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CS 5150 1 CS 5150: Software Engineering Lecture 5 Legal Aspects of Software Engineering 1.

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Presentation on theme: "CS 5150 1 CS 5150: Software Engineering Lecture 5 Legal Aspects of Software Engineering 1."— Presentation transcript:

1 CS 5150 1 CS 5150: Software Engineering Lecture 5 Legal Aspects of Software Engineering 1

2 CS 5150 2 Legal Environment Software is developed in a complex legal and economic framework. Every software developer needs to be aware of some parts of the framework. A senior manager or consultant will frequently work with lawyers. You need a lawyer for anything other than the most basic legal issues.

3 CS 5150 3 Legal Topics in Software Jurisdiction (international, federal, state laws) Intellectual property (copyright, patent, trademark, trade secrets) Contracts and licenses Privacy Free speech and its limitations (government secrets, obscenity) Commerce (ISPs, e-commerce) Employment (personnel, your next job, etc.)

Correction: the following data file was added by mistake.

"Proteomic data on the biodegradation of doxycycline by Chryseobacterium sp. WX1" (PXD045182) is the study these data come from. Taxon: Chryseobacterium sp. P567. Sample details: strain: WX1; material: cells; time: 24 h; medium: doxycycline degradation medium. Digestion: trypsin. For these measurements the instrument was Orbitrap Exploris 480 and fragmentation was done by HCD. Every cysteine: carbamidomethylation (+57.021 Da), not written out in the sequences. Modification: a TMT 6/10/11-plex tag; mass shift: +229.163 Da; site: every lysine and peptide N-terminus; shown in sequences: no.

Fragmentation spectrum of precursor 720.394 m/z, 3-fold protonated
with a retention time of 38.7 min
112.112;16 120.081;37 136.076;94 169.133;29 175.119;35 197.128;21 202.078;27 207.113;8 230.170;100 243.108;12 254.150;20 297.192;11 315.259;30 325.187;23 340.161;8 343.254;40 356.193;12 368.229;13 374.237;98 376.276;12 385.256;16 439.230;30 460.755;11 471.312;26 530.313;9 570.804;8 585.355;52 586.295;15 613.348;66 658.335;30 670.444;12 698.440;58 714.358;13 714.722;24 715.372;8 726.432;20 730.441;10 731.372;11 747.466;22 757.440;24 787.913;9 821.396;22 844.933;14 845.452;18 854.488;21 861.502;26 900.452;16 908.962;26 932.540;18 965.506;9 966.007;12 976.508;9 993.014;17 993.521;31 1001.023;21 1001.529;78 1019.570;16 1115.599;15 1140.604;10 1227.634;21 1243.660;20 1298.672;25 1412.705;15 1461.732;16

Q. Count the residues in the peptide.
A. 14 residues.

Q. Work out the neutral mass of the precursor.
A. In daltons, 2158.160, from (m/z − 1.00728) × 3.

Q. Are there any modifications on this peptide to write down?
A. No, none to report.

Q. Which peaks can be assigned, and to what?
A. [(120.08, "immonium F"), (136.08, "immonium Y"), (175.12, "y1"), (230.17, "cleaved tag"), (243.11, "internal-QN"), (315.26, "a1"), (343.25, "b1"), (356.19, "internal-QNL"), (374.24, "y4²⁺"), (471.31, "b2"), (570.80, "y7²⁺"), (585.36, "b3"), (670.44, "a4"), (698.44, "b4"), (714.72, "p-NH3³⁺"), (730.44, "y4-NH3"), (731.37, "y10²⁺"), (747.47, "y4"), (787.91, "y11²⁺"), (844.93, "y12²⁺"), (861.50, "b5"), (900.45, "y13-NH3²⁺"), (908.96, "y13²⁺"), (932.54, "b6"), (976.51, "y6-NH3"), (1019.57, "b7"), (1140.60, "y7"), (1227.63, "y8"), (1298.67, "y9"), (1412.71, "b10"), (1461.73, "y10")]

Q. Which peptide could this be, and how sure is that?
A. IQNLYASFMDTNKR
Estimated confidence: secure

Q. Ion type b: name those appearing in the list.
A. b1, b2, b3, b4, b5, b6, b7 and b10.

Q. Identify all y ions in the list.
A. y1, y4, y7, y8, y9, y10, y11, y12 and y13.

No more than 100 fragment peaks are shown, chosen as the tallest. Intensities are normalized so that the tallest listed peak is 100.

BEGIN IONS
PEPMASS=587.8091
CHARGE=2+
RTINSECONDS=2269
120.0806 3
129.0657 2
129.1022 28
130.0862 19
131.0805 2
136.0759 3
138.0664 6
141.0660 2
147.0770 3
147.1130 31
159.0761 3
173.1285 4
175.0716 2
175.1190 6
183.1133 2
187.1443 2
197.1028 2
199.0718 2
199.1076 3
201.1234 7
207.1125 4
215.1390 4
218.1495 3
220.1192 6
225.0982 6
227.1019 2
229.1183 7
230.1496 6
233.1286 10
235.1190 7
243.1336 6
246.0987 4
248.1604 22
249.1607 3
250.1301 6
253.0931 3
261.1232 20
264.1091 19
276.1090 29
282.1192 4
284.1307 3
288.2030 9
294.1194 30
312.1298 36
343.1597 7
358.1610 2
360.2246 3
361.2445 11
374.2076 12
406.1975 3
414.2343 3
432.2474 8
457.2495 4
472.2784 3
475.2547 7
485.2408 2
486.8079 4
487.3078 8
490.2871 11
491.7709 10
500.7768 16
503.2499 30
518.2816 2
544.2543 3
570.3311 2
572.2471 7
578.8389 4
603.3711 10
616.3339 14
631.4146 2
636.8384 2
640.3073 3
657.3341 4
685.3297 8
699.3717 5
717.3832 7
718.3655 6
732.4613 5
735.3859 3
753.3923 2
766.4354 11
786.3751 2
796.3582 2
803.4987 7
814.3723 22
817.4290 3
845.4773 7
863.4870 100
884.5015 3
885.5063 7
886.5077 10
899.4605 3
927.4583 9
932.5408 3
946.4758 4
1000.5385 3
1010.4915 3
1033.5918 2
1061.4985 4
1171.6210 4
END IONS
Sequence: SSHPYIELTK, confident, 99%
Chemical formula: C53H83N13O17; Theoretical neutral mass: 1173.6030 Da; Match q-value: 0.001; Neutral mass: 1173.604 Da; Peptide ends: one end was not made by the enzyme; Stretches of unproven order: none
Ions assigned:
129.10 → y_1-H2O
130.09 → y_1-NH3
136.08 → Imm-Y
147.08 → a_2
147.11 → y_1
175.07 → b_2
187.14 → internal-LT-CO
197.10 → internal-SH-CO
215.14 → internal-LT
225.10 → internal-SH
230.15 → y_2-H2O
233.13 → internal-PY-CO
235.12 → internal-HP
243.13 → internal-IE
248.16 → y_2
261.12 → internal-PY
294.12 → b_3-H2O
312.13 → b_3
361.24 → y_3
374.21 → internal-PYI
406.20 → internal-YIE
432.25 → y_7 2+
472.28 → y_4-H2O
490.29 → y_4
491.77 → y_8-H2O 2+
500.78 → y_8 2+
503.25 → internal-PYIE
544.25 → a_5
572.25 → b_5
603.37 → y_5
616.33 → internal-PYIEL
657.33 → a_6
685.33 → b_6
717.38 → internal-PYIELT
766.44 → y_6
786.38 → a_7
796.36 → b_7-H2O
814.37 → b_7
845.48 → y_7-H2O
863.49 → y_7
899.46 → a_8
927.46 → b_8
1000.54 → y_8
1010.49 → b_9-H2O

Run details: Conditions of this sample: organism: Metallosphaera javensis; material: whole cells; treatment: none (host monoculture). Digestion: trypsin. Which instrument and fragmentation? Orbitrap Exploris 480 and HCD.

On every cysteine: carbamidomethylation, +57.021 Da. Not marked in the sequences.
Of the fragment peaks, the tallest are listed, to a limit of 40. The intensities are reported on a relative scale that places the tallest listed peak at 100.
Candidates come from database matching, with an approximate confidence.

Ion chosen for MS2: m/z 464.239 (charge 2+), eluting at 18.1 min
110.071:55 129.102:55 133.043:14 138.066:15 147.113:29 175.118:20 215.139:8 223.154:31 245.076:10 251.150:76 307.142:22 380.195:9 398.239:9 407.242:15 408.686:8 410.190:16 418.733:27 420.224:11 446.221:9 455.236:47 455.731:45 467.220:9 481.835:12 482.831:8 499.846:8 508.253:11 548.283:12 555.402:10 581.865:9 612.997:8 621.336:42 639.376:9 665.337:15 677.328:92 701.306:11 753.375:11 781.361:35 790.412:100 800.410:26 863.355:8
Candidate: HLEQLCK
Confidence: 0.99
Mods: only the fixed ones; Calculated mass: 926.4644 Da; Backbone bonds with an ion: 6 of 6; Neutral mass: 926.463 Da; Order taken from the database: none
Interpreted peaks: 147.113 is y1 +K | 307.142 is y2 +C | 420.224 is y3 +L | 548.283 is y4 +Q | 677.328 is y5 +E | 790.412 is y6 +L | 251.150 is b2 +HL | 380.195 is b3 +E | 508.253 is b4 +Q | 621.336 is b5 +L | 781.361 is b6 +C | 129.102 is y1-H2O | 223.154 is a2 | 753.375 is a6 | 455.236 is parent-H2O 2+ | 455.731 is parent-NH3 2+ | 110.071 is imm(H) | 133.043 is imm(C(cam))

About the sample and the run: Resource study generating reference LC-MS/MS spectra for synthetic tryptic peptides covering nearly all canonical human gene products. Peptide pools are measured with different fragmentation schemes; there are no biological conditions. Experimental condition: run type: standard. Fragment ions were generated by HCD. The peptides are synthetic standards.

4 CS 5150 4 Statues and Precedents The United States follows Common Law. The law is a combination of: Statutes (bills) passed by Congress and the 50 states. Regulations issued by the government Precedents (judgments) made by courts.

5 CS 5150 5 Sources See: The Legal Information Institute for the US Code (the actual wording of the law), federal regulations, and much more useful information,, but... Do not assume that the interpretation by the courts is what you would expect from reading the statutes! Be very careful about legal advice on Web sites. Much of it is simplistic or wrong!